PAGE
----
Just days before long-time Marlborough resident Natalie Souness lost her battle with cancer, she was planning how she could better help those affected by earthquakes in Seddon and Christchurch.
Her death came as a shock to loved ones as they had just started to believe the mother-of-two had beaten a rare thyroid cancer.
Souness was the only person in New Zealand living with the condition - called sclerosing mucoepidermoid carcinoma with eosinophilia (SMECE).
However, her partner, Ashley Wilson, said test results released only hours after Souness' death showed a new tumour in her chest was likely to blame for a ruptured artery last Thursday morning.
He was relieved she had not heard the news before she died and that he was with her at home until the end.
She had returned to hospital for another CT scan the week before after getting weaker and the vomiting spells returned, he said.
"Her last stay in hospital was for two months and the radiation treatment appeared to have worked on the thyroid tumour. The scrapes came back clear - we were hopeful she had beat the cancer," Wilson said.
Souness was diagnosed with the rare condition late last year after having a lump in her neck examined in November.
She was the only person in New Zealand living with the condition, but did not let it dampen her spirit, Wilson said. "Just last week we were talking about what to do next to help more people in Seddon and Christchurch after the earthquakes. Her whole life was focused on helping others."
Souness had worked as an advocate for victims of the Christchurch earthquakes, educating them on their rights and how to deal with the Earthquake Commission and insurers.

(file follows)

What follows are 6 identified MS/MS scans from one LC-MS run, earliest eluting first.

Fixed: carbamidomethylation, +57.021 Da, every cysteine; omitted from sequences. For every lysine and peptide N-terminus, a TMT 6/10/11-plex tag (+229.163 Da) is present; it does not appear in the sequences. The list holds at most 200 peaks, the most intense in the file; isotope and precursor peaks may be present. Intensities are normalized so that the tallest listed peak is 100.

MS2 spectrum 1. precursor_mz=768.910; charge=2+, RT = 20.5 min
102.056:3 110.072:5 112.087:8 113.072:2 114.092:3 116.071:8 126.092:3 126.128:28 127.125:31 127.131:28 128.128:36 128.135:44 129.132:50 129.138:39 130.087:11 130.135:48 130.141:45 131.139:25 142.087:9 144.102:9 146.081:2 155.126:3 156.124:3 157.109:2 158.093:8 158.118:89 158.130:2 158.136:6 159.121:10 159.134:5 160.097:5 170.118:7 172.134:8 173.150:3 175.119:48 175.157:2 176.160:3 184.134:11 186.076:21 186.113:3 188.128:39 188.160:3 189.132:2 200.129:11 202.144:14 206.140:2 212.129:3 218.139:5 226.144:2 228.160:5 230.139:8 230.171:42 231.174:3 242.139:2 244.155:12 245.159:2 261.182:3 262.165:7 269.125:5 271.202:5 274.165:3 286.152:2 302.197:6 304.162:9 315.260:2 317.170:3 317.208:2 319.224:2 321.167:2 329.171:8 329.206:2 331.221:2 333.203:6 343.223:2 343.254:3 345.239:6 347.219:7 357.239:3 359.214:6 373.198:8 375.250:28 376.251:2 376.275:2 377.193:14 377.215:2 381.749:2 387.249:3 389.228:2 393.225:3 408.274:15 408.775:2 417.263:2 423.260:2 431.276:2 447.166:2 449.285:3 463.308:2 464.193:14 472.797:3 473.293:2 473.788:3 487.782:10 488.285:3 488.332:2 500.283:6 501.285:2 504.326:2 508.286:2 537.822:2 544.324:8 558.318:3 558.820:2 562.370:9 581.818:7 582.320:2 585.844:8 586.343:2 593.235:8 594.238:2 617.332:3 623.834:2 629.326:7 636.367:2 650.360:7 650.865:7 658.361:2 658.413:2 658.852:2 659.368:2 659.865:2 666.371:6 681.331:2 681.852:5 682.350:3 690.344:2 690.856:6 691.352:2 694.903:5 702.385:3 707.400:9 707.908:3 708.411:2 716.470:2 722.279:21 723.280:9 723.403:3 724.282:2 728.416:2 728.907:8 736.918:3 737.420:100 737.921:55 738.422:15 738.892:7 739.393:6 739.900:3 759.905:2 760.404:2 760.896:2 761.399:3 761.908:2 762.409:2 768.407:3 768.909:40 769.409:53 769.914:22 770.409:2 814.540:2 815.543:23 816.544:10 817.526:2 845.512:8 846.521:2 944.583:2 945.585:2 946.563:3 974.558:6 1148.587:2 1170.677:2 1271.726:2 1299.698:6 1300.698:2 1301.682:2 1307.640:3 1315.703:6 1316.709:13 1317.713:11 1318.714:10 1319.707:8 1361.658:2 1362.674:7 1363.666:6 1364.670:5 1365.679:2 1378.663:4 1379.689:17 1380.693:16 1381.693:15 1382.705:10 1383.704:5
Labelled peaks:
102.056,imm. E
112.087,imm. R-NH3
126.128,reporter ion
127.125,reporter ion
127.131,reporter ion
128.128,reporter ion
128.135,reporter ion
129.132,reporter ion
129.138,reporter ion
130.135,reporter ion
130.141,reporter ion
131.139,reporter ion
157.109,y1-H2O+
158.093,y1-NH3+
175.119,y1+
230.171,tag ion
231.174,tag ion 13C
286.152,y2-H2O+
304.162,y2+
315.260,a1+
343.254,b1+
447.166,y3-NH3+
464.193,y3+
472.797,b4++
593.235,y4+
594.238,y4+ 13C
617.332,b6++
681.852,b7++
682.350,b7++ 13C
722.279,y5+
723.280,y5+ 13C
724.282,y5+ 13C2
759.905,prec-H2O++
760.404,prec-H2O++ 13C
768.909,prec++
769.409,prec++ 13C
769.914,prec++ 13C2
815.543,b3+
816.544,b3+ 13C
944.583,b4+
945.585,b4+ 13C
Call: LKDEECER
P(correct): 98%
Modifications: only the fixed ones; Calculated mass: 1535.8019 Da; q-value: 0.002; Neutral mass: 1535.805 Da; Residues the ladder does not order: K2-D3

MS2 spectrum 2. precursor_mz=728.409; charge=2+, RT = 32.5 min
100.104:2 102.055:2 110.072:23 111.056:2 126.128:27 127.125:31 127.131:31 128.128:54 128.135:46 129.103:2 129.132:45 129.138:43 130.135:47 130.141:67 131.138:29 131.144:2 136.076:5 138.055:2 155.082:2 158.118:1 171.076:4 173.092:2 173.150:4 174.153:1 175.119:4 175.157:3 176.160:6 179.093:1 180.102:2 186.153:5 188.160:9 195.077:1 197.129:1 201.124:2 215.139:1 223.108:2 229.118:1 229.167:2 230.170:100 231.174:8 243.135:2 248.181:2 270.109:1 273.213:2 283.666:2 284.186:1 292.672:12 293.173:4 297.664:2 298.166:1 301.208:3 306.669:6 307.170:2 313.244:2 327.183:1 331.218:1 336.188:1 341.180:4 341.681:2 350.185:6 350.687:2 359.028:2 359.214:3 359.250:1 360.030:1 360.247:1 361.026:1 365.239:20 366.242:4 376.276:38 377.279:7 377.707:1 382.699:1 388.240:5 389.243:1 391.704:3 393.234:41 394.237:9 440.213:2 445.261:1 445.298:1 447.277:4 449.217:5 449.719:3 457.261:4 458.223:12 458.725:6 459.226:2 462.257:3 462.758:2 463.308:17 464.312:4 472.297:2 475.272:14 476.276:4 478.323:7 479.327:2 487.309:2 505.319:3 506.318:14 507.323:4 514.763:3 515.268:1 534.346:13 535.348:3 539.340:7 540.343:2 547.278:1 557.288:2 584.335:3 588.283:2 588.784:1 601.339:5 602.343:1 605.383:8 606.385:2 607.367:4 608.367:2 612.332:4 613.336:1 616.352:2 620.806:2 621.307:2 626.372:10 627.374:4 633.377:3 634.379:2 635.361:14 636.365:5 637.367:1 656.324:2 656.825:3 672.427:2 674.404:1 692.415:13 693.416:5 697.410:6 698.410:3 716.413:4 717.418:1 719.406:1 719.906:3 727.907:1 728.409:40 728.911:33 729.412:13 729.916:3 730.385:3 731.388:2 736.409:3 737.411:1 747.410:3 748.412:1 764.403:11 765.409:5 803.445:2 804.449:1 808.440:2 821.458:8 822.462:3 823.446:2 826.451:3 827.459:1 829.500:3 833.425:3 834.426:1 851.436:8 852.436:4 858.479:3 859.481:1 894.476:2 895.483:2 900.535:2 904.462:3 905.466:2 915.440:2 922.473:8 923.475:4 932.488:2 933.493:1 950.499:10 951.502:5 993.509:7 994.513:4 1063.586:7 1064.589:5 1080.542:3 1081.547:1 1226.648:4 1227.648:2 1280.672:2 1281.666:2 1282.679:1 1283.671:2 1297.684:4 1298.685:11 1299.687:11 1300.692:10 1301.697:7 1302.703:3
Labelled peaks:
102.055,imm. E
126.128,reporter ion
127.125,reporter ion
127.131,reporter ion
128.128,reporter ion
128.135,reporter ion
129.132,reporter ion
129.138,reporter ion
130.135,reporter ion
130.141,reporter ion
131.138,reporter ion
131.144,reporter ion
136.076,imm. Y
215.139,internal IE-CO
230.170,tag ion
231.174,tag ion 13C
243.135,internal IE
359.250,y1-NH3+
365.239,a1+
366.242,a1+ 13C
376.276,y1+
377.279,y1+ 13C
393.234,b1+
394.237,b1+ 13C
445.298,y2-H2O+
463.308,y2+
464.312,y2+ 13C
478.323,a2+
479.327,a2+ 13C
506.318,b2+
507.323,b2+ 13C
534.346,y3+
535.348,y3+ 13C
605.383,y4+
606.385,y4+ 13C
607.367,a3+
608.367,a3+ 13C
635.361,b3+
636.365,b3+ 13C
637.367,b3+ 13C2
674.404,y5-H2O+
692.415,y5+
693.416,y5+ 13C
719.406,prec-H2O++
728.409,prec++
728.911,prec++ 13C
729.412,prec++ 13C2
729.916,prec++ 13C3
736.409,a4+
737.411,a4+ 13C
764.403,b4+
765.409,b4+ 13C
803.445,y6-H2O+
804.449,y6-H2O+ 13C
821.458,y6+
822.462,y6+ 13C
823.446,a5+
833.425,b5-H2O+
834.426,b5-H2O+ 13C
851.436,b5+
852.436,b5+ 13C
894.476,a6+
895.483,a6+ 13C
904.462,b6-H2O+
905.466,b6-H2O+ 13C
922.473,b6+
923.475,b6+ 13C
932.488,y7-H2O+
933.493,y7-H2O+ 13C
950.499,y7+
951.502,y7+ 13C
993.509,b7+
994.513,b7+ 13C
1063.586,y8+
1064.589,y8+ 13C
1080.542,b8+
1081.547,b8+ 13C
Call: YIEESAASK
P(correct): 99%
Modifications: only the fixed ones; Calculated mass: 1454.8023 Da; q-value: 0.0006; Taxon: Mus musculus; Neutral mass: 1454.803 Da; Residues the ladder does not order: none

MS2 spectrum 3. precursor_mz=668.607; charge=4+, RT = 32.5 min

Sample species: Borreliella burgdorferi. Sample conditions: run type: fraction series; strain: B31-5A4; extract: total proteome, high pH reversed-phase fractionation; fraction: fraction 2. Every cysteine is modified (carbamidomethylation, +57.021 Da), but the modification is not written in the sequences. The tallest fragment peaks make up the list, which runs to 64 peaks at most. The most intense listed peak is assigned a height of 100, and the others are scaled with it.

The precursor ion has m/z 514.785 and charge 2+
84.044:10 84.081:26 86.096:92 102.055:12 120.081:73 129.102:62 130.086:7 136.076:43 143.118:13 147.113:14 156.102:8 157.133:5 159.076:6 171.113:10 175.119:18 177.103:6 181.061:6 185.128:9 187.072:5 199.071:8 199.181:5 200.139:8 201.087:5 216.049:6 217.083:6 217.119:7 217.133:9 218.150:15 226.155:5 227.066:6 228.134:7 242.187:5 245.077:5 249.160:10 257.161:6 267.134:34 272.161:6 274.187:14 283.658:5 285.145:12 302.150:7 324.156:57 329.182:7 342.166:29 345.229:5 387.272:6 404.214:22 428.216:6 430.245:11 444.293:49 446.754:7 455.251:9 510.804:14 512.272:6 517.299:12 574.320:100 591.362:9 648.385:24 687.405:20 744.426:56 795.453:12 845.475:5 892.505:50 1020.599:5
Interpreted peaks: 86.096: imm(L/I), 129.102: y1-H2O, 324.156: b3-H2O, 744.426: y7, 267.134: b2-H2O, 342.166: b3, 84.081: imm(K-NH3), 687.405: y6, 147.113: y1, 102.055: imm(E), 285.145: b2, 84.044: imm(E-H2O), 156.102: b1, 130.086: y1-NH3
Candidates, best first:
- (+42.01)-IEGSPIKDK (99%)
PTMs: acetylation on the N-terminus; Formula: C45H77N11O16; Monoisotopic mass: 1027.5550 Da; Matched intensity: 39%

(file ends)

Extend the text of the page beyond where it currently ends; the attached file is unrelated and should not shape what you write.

Her funeral was held in Blenheim on Wednesday and he was grateful for all the kind words and messages the family received.
The family wanted to continue her fight to create awareness about the cancer and encourage more women to be checked.
"It is one of the rarest cancers in the world and specifically affects women, especially women with hyperthyroidism thyroxine. They should request a CT scan if they find any small lumps in their necks," he said.
When Souness first went to doctors they brushed off the lumps as cysts and put her heavy breathing down to asthma, but it was far worse, and only showed up on a CT, not the X-rays, Wilson said.
"She was loved by so many people and saw the beauty in the world and always tried to help others. If her story helps save the life of one other person it would be a real testimony to her," he said.
- The Marlborough Express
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